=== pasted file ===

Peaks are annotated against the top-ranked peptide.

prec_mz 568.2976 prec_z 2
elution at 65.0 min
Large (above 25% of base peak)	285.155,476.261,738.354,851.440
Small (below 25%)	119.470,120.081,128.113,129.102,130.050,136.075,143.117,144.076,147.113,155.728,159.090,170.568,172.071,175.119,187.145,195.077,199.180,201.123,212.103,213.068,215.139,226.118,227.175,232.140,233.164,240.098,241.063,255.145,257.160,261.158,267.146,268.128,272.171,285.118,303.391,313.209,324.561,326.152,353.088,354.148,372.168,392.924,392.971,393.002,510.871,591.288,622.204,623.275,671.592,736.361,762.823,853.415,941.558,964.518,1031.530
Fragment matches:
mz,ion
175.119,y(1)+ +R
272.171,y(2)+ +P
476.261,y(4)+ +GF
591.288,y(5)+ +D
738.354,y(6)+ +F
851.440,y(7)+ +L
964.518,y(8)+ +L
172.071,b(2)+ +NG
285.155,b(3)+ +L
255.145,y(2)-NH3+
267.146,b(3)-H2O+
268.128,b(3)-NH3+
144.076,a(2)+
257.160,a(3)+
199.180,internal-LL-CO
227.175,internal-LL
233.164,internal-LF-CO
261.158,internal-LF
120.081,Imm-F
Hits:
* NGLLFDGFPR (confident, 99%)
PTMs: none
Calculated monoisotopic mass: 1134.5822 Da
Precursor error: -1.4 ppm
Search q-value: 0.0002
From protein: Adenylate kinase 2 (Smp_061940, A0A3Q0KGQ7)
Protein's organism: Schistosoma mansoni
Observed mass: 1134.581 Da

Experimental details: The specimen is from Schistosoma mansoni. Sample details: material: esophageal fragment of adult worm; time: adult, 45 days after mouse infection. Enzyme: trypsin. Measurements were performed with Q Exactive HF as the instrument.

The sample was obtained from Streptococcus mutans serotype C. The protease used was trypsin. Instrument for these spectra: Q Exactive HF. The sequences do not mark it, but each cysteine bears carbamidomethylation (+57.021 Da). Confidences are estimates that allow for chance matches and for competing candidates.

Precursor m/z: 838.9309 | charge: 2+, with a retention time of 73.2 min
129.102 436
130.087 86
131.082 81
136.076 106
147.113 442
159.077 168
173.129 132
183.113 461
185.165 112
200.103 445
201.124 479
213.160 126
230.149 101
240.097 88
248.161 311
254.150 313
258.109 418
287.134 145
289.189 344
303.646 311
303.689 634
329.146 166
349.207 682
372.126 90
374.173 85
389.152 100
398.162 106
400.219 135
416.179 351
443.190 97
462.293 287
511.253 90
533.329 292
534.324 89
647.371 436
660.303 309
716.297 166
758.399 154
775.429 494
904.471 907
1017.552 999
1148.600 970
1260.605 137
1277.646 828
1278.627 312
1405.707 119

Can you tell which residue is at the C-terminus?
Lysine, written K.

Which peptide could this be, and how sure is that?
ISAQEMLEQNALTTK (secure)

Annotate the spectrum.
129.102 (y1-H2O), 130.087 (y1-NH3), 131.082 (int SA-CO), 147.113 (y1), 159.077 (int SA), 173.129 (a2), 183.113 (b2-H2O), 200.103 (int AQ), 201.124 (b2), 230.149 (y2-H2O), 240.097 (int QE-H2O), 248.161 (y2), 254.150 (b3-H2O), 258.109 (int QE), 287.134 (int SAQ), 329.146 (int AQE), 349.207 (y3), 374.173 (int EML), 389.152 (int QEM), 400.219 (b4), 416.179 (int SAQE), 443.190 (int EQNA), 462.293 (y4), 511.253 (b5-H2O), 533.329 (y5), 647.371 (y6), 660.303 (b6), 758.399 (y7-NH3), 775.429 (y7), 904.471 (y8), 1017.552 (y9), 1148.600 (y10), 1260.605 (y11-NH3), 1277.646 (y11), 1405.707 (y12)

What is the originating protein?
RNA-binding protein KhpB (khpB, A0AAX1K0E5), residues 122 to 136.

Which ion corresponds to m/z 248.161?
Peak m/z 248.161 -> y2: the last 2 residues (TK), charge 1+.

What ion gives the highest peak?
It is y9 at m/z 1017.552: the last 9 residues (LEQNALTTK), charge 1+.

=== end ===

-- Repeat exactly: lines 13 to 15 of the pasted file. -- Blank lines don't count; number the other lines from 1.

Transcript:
851.440,y(7)+ +L
964.518,y(8)+ +L
172.071,b(2)+ +NG